Dose of Truth

Do your best each day

Tim Richards

Most of you who read my weekly columns do not know that my friend David Shaw helps me edit each column you read. This week Dave sent me an email he received from a friend which contained a remarkable story and suggested we share it with you our readers and I completely agreed.

Even if you are not interested in history, you may recognize the date, June 6, 1944. On that day, Private Robert C. Hillman joined 13,000 other American paratroopers when they parachuted over occupied France in the largest offensive of World War II. Hillman was a member of the famous 101st Airborne Division. He was from Manchester, Conn., and joined the army shortly after graduating from high school in 1942.

Early on that fateful day, he and thousands of other American, British, and Canadian airborne troops prepared to do their part in Operation Neptune. You may not recognize it by that name since we now simply call it D-Day. As he was performing a final inspection of his gear just before leaping from the aircraft and into the battle below, Hillman made a startling discovery. His parachute was manufactured, packed, and inspected by the Pioneer Parachute Company. That may not have meant anything to any other paratrooper, but it did to him because Pioneer was in his hometown.

NBC radio war correspondent, Wright Brown, was on the same troop transport with Hillman when he expressed to his fellow-paratroopers that he had total confidence in his parachute. Brown thought it was certainly helpful the young man was so confident as he prepared to jump, but the correspondent did not fully understand his assurance about the safety of his chute, so he asked Hillman. The private replied, “Because my mother works for the Pioneer Parachute Company, and her quality control inspection initials are on my chute!”

Hillman’s mother, like so many other American women supported the war effort by working in defense factories. One of those jobs was making the millions of parachutes for U. S. and Allied troops overseas. To say Hillman was unlikely to receive a chute inspected by his own mother was an understatement, but it happened.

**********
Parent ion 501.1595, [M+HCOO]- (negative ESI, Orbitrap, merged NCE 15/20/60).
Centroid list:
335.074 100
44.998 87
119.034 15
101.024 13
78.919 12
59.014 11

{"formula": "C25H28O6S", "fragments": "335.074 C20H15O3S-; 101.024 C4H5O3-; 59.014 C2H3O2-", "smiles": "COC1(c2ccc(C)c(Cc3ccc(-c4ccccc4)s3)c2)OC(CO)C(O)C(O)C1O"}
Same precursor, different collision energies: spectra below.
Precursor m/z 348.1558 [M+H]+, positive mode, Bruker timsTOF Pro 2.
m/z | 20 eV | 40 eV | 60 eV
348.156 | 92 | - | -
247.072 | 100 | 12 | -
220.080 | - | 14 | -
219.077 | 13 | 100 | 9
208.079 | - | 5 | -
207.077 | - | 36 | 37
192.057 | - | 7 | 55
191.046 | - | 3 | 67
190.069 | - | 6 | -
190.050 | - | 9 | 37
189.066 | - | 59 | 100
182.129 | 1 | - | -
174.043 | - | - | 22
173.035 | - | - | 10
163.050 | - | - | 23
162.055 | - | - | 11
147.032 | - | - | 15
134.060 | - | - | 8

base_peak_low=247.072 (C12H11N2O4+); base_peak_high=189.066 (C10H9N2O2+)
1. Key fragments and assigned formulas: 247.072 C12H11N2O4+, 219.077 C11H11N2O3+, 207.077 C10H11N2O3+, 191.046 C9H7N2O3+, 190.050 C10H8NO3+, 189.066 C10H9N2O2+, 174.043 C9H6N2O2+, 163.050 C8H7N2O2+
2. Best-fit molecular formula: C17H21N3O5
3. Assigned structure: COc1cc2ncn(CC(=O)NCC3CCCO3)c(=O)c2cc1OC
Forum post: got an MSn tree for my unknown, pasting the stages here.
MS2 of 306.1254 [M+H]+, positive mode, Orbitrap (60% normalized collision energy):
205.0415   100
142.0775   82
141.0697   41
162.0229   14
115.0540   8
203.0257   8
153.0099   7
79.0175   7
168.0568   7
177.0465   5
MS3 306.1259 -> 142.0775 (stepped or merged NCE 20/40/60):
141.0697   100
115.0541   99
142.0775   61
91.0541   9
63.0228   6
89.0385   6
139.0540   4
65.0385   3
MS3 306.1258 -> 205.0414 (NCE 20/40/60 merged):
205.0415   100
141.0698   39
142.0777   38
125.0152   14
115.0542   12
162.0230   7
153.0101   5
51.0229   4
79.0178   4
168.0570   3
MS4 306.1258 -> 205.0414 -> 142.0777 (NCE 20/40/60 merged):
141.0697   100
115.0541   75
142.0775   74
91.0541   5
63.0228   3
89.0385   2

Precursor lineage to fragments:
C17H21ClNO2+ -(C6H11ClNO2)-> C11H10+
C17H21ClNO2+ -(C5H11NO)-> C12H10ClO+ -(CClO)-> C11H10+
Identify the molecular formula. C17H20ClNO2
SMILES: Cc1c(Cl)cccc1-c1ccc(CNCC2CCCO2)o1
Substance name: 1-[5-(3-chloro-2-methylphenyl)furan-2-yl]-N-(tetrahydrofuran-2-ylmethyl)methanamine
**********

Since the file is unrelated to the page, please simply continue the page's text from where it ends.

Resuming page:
The Apostle James made a related point when he said, “…you don’t know what your life will be like tomorrow…” (James 4:14, NASB) Since we do not know what our future holds, we are to live with integrity and trust God to use us in bigger ways than we imagine. Hillman’s mother had no idea a parachute she inspected would one day be used by her own son. None of us know how what we are doing today will impact the future so we must always endeavor to do our best.

As a pastor and columnist for nearly 15 newspapers, Tim Richards has lifted the spirits and challenged the hearts of those who have strong faith as well as those whose faith is weak. In his third book, “Sailing Through the Storm,” readers will again discover new ways to live with godly perspective in a world that increasingly seems to have lost its way.

Tim Richards

has been a pastor for 37 years, serving five churches, including his current church, The Refuge in St. Louis, which he founded. He and the congregation minister to those who are hurting and do their part to expand God’s kingdom. Tim and his wife Kelly have five children. “A Dose of Truth” which he has written for more than 25 years appears in 13 newspapers. His book, “Thriving in the Storm: Discovering God’s Peace and Perspective in Turbulent Times,” is available from Amazon. Feel free to contact him at Photography is another of his skills. Pastor Tim’s photos may be viewed at